Big Ten: Jameis Winston

The Big Ten's starting to gain respect from bookmakers when it comes to the Heisman odds.

Bovada released an updated version of its Heisman odds earlier this week, and five Big Ten players now find themselves on the list. The conference currently has more odds-on candidates than the ACC (3) and Big 12 (2), but trails the SEC (8) and Pac-12 (8).

Before, only Ohio State quarterback Braxton Miller and Wisconsin running back Melvin Gordon made the cut. Now there are three new faces. Here are the odds:

Braxton Miller, QB, Ohio State -- 15/2 (Was 4/1 before)

Melvin Gordon RB, Wisconsin -- 16/1 (Was 16/1 before)

Ameer Abdullah, RB, Nebraska -- 33/1

Connor Cook, QB, Michigan State -- 40/1

Christian Hackenberg, QB, Penn State – 50/1

Bovada lists Miller with the third-highest odds in the country to win the Heisman, behind Florida State's Jameis Winston and Oregon's Marcus Mariota. Gordon is also getting a lot of respect, as only one running back -- Georgia's Todd Gurley -- is ranked ahead of him.

As for the two new quarterbacks, Hackenberg and Cook are among 17 other signal-callers to make the cut.

Ohio State's Braxton Miller back for 2014

August, 5, 2014
Aug 5
Jonathan Daniel/Getty ImagesBraxton Miller could become Ohio State's all-time leader in wins.
The 2014 college football season has the potential to showcase one of the most talented groups of quarterbacks in recent memory. Jameis Winston, Marcus Mariota, Brett Hundley and Bryce Petty are all being talked about as potential first-round NFL draft picks, while Braxton Miller and Everett Golson have the chance to solidify their place in their respective school’s storied histories.

In preparation for the 2014 season and in conjunction with interviews conducted by ESPN CFB analyst Kirk Herbstreit, ESPN Stats & Info will take a deeper look at the top QBs entering the fall. Today, we take a look at Ohio State quarterback Braxton Miller.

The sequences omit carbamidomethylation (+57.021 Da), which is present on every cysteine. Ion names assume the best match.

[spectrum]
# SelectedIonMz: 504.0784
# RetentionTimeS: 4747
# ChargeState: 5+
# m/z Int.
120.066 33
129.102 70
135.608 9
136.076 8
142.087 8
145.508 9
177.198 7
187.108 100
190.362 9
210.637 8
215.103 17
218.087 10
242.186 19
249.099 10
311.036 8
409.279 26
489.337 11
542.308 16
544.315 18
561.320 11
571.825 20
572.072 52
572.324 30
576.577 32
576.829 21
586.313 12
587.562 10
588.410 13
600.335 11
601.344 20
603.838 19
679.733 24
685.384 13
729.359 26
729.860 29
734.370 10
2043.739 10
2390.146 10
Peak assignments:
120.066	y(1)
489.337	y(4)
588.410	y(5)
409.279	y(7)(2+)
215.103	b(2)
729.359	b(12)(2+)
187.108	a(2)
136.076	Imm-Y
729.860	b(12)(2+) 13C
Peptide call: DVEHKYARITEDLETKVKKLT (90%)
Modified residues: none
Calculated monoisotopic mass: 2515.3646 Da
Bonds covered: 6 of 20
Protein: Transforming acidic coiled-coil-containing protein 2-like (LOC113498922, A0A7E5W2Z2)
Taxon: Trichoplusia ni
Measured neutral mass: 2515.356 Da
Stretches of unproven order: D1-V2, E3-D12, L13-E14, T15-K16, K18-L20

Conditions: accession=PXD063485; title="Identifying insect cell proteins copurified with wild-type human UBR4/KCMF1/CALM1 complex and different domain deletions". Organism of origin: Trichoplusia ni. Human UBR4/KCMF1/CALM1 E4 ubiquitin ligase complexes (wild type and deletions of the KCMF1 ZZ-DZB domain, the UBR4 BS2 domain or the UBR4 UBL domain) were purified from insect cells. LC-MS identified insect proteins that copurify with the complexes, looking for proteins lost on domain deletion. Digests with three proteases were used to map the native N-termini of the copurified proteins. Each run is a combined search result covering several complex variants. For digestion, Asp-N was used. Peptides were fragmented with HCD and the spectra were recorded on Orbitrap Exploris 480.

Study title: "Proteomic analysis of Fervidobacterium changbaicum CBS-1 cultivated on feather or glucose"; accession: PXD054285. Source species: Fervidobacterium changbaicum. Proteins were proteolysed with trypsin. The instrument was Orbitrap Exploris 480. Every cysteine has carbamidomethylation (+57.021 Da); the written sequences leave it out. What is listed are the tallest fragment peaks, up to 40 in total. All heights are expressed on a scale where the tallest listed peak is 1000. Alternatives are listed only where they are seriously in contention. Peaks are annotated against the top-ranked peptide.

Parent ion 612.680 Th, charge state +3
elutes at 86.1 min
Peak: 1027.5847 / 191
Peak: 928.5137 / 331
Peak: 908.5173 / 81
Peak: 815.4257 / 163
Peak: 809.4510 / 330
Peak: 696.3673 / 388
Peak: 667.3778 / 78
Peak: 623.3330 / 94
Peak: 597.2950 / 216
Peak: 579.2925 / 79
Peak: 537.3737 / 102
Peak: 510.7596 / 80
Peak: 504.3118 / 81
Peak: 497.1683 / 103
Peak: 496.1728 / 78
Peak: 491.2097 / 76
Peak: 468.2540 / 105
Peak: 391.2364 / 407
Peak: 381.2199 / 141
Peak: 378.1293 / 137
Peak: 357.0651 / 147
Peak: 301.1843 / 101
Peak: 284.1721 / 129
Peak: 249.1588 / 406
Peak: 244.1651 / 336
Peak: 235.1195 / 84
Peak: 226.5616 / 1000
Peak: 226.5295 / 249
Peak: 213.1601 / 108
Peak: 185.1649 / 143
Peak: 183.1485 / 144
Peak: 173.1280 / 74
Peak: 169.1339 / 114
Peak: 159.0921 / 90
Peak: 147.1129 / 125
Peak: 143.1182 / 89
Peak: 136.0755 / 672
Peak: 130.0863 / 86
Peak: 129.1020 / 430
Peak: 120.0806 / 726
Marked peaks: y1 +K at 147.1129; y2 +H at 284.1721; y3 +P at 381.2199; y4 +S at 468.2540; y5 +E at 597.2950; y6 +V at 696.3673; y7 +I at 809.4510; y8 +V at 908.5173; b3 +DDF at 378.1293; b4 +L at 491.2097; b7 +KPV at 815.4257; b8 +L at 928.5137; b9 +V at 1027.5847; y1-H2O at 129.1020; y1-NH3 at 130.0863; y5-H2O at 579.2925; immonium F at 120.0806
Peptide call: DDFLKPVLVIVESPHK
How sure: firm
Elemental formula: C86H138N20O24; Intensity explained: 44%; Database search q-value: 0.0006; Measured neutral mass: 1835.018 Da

A look back at 2013
Braxton Miller had an outstanding junior season, becoming the first player in Big Ten history (since 1990 when the award was first given) to win the Offensive Player of the Year award in consecutive seasons. He was the only Power Five conference quarterback to throw for at least 2,000 yards and rush for 1,000 yards last year. If Miller can accomplish that feat again, he will join Colin Kaepernick and become the second FBS quarterback in the past 10 years to reach those thresholds in three seasons.

Miller has rushed for at least 100 yards in 14 games since the start of 2011, second most among FBS quarterbacks. He had five such games last season, which tied for fourth among FBS quarterbacks. Miller has always been a prolific rusher, but he’s also improved as a passer every year at Ohio State. Miller’s completion percentage, passing yards and touchdowns have increased every season.

He was more willing to operate from the pocket last year. He attempted 85 percent of his passes from the pocket, nearly 20 percentage points higher than in 2012. His 19 touchdown passes from inside the pocket were tied for the most in the Big Ten with Indiana’s Nate Sudfeld and Penn State’s Christian Hackenberg.

A look ahead to 2014
With another 11-win season, Miller will pass Art Schlichter for the most wins in school history (36). Assuming Miller stays healthy, he has a good chance of passing Schlichter.

According to the ESPN Football Power Index, Ohio State has the best chance (41 percent) of winning the Big Ten, nearly 20 percentage points better than Wisconsin, and is projected for between 10 and 11 wins heading into bowl season. The Buckeyes have won 24 consecutive regular-season games, four shy of tying the Big Ten conference record.

The Buckeyes have big shoes to fill. They must replace six of 11 starters on offense, including league-leading rusher Carlos Hyde and four starters from an offensive line that combined for 135 starts.

Miller might have to shoulder more of the load. In the past, he has stepped up when his team needed him. Miller enters 2014 with six career game-winning drives in the fourth quarter or overtime, including three last season. The six career game-winning drives are the most among returning FBS quarterbacks and five more than any other returning quarterback in the Big Ten.

One area in which Miller needs to get better is on third down. He ranked in the bottom third of the FBS in Total QBR (47.1) and completion percentage (50.9) on third down. Only Michigan’s Devin Gardner and Purdue’s Danny Etling were sacked more on third down than Miller (12) among Big Ten quarterbacks. Only two of the past 10 national championship quarterbacks have had a third-down QBR less than 70 in the season they won the title.
Online sportsbook Bovada updated its Big Ten title odds last week, making Ohio State even more of a favorite (10-to-11) while placing Purdue as a 300-to-1 long shot.

We decided to check in with Bovada sportsbook manager Kevin Bradley about those new odds and about B1G betting in general. Here's what he had to say: